Studies have found that the majority of marijuana users do not go on to harder drugs. There’s a big difference between marijuana and meth. Not only is it possible to stop at marijuana, it is extremely common. 

7. It’s a winnable issue. 

Over 64 percent of Americans support marijuana legalization, according to a 2017 Gallup poll. 

That’s a big change from a decade ago! Back when I first started supporting marijuana legalization, I felt like a radical. Watch out. My views are outside the mainstream, man.

Nowadays, more than half of freaking Republicans support marijuana legalization. Even people like Bill O’Reilly, Sarah Palin, and Pat Robertson have said positive things about marijuana legalization. 

What is a contrarian to do?!

Look, no matter what Internet trolls say, I consider myself to be a libertarian. That means that I’m not used to winning things. I realize that many of the things that I believe have a snowball’s chance in hell of becoming reality. 

One exception is marijuana legalization or decriminalization.

So, yes, some of you may be annoyed by libertarians talking about pot…again. But let us try to win something for once! Please? 

8. Ending marijuana prohibition will reduce violence.

Remember all the violence associated with alcohol prohibition? 

Al Capone, the gangs, the mobs. People still wanted to drink, and the black market gladly provided. There were globs of money to be made!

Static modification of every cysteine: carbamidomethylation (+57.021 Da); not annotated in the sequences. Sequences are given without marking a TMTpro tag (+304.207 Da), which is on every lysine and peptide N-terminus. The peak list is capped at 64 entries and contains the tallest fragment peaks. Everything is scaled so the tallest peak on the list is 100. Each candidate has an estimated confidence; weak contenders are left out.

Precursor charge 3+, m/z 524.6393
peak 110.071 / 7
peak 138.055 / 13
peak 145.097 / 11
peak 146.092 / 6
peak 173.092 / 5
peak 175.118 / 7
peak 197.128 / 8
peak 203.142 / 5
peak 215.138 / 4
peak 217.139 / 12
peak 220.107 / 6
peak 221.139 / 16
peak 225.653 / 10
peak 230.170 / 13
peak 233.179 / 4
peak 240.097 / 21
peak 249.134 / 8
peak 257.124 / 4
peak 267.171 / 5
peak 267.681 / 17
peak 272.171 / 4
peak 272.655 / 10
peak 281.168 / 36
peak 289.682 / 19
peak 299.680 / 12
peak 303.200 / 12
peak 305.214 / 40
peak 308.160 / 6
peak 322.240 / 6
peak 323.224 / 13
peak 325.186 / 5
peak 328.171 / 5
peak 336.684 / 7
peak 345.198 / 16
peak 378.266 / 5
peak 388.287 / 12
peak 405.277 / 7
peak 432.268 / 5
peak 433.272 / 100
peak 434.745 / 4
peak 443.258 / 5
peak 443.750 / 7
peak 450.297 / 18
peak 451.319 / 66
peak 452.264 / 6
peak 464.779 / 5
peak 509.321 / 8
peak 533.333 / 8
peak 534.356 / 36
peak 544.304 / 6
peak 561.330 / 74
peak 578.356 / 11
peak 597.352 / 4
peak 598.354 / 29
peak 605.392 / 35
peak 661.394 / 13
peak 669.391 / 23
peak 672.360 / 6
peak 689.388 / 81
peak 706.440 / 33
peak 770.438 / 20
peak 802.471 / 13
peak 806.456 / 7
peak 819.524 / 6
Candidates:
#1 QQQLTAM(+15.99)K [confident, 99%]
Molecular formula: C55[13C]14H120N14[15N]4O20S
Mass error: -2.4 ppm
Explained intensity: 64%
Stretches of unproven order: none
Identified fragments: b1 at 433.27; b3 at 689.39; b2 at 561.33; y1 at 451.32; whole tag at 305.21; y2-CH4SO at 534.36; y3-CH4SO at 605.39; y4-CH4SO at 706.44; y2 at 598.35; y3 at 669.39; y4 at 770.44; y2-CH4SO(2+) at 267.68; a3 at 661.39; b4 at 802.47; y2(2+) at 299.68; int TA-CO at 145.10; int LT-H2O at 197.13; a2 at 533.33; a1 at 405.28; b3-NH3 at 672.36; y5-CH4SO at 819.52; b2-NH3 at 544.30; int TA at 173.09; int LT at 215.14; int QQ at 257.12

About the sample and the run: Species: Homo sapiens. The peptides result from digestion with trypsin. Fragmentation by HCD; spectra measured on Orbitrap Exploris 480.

As soon as alcohol was re-legalized, it took away the power from the gangs and all the violence vanished. When’s the last time there was a gang shoot out over alcohol? 

Likewise, legalizing marijuana would help take away power from the drug cartels. They don’t profit on marijuana as much as the harder drugs, but it would be an improvement.

9. Marijuana legalization is going well in the states. 

As of this writing, recreational marijuana is legal in 10 states. Medical marijuana is legal in 33 states. Most surprisingly, medical marijuana is legal in Utah. Mormon Utah?! Those other states have zero excuses.

I’ve been to the weed shops in Denver, Colorado (for research purposes!).

There was a cop standing right in front of the shop as I entered. 

I wasn’t even high and I felt a sense of paranoia.

He’s going to realize what’s going on and bust the place any second. Look around to find the best exit, in case I need to make a run for it.